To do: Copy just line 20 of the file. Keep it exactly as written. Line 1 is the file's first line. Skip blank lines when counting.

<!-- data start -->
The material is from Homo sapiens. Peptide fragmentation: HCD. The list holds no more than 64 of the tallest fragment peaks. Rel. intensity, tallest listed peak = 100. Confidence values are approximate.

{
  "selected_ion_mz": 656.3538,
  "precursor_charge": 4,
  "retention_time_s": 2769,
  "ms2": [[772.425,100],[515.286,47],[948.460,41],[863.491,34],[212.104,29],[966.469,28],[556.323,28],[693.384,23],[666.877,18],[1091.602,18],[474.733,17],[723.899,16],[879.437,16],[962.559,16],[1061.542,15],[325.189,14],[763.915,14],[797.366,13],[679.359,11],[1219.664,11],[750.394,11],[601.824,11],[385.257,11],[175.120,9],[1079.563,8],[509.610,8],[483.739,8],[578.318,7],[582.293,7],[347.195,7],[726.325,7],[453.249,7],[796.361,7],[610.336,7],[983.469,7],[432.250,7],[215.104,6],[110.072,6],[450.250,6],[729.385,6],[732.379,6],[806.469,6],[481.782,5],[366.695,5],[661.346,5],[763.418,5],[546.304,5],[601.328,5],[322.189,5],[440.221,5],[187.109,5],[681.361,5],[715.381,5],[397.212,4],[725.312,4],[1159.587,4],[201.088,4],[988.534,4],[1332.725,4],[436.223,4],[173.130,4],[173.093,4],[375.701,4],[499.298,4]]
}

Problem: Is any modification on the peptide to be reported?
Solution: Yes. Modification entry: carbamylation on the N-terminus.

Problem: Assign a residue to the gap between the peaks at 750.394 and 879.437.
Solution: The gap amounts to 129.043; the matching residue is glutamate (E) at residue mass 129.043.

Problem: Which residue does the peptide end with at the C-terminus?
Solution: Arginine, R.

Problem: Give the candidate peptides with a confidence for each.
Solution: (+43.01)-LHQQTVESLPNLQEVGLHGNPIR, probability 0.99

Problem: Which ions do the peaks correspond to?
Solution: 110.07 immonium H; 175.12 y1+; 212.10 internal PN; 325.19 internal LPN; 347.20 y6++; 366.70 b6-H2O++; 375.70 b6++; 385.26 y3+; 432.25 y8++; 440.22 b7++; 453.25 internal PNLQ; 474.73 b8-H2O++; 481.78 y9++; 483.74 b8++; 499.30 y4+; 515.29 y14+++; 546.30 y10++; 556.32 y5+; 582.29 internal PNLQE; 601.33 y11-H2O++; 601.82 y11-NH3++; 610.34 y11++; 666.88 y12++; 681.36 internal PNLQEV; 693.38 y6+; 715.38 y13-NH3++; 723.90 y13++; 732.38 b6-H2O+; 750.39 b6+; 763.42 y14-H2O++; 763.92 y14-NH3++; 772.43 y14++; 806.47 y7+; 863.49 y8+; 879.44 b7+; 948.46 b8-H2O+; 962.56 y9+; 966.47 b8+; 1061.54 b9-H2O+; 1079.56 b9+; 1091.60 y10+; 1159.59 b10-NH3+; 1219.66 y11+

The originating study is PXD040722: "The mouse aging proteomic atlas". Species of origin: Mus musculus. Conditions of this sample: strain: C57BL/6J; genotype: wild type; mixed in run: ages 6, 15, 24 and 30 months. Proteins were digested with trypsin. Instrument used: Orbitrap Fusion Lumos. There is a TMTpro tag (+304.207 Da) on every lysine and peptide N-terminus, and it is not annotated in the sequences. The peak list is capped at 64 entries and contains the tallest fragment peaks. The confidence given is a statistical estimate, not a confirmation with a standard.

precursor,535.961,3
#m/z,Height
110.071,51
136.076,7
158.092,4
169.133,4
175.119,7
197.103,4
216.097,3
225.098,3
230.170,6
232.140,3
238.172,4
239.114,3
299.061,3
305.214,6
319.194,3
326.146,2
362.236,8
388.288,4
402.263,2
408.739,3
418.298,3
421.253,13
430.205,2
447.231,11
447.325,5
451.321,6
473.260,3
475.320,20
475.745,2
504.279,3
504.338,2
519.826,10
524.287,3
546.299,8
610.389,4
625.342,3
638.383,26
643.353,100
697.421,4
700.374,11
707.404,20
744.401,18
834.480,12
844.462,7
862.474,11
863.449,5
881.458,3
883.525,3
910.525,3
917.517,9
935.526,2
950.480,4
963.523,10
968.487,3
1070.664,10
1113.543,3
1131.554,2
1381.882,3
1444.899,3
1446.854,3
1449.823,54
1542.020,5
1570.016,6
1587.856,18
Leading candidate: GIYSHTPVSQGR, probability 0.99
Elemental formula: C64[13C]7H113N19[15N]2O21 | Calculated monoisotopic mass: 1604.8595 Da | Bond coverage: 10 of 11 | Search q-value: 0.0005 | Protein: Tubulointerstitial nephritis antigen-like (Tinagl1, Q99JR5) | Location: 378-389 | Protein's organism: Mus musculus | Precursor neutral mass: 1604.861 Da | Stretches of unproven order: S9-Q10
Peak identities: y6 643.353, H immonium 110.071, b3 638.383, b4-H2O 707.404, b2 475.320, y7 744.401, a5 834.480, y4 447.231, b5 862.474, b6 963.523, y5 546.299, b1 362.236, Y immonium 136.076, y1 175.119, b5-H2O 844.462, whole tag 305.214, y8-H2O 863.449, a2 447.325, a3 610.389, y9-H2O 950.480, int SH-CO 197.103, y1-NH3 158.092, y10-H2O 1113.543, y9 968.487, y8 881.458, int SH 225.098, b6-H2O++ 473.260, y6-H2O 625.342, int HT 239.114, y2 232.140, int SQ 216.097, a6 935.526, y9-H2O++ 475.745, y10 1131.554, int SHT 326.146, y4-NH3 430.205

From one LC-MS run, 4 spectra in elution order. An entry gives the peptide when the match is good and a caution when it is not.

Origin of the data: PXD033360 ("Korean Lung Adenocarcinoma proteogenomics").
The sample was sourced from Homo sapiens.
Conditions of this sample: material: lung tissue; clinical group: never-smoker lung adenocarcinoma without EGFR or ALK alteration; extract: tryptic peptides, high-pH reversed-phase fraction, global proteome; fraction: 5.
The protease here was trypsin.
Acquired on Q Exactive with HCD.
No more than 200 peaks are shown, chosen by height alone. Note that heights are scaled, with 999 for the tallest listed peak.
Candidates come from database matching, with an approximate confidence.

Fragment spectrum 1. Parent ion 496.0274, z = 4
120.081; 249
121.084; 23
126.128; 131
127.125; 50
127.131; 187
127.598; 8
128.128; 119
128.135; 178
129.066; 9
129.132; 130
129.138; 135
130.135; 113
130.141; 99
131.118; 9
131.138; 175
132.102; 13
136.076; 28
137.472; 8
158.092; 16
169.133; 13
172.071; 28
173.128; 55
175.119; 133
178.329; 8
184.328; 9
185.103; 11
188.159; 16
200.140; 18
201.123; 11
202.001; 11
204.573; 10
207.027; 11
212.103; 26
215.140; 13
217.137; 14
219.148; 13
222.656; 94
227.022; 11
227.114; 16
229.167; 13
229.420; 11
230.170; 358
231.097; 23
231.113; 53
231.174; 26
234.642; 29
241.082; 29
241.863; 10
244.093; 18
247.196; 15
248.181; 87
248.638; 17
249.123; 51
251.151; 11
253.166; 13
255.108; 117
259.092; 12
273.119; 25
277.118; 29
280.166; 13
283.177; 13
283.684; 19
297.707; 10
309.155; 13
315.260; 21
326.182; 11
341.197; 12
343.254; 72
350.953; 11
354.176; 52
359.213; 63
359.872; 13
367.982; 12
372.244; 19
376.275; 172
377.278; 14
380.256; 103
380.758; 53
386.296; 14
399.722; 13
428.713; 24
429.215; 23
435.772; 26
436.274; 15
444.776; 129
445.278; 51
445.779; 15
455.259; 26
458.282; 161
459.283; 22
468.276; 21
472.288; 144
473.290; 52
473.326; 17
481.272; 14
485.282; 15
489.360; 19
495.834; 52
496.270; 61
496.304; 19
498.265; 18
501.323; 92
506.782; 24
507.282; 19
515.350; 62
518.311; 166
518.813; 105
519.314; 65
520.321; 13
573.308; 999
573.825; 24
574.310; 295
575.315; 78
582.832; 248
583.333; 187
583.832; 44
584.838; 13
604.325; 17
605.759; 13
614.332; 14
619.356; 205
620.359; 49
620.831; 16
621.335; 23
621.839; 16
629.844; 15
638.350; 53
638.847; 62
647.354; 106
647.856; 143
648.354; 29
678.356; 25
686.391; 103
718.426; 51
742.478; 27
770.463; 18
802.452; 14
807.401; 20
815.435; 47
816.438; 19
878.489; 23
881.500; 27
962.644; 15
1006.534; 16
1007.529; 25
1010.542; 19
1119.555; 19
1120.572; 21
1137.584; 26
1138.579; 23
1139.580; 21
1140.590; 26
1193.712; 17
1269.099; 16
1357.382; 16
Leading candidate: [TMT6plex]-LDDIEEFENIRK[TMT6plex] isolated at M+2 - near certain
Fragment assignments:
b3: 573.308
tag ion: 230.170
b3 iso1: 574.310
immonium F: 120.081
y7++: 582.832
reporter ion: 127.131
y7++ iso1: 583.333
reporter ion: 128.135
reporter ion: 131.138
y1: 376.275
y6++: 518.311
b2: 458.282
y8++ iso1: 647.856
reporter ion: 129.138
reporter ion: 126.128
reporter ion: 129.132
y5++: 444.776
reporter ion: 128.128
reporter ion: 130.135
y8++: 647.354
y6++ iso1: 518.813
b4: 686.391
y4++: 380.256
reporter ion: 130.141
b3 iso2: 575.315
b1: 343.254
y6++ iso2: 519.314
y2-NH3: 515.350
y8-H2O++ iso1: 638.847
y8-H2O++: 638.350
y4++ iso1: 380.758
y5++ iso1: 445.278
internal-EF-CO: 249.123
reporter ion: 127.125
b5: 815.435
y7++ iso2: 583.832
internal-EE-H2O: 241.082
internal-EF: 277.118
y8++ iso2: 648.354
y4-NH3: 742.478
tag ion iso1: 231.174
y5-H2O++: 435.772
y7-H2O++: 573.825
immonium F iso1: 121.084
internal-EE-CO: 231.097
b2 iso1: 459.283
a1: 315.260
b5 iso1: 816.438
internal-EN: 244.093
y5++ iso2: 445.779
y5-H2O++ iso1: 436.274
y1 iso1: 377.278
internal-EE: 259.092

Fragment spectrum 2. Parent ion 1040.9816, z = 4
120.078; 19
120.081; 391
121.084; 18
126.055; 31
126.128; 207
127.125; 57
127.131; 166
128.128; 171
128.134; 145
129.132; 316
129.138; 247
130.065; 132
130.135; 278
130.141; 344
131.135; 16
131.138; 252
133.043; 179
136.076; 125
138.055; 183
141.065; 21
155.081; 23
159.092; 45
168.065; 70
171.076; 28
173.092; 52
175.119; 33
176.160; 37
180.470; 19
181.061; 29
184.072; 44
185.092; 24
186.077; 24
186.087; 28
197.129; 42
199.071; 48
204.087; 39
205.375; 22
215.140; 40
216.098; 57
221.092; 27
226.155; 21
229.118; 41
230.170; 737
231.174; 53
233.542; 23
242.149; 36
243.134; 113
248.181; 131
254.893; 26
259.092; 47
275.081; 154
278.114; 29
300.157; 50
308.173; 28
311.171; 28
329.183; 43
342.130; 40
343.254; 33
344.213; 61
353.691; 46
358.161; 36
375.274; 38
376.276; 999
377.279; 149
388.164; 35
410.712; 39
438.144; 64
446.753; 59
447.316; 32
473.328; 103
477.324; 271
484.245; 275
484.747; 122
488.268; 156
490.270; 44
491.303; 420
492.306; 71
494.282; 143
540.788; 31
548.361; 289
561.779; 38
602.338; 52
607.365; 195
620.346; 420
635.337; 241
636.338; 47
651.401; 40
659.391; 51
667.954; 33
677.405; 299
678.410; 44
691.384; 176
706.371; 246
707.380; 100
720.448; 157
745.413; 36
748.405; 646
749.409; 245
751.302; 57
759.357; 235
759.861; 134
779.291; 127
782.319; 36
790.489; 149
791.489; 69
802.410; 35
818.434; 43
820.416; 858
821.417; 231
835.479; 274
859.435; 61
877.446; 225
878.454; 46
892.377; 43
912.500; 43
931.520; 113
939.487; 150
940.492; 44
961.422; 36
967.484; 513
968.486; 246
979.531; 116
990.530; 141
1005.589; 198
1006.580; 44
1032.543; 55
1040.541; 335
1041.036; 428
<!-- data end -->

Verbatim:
#m/z,Height